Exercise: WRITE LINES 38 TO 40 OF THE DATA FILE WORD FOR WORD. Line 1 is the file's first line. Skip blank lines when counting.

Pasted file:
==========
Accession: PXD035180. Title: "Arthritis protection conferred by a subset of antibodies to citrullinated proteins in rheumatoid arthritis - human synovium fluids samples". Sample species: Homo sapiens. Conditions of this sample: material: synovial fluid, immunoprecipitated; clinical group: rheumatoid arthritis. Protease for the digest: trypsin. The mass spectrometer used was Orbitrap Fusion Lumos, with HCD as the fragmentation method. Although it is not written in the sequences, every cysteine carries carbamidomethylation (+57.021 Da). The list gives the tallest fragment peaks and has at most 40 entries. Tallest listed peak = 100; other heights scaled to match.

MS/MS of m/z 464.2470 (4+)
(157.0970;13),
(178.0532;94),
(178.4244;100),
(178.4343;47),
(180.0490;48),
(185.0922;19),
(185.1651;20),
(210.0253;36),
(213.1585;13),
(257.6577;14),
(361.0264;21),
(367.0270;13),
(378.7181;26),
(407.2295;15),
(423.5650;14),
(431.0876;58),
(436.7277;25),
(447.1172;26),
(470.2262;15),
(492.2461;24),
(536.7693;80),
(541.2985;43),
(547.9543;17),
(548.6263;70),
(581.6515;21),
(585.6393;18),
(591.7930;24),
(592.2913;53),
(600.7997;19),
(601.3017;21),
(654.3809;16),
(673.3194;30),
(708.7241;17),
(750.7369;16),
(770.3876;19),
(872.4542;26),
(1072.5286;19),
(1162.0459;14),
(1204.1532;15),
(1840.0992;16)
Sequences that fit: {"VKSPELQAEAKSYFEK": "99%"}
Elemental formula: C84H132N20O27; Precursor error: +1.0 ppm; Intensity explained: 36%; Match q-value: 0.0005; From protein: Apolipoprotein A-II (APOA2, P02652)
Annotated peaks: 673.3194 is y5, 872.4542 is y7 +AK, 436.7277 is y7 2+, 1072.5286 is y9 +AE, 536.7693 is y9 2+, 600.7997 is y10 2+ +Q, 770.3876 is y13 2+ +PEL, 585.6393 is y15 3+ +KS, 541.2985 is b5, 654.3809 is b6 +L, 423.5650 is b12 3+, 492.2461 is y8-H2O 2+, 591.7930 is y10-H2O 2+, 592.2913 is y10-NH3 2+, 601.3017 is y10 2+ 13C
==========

(872.4542;26),
(1072.5286;19),
(1162.0459;14),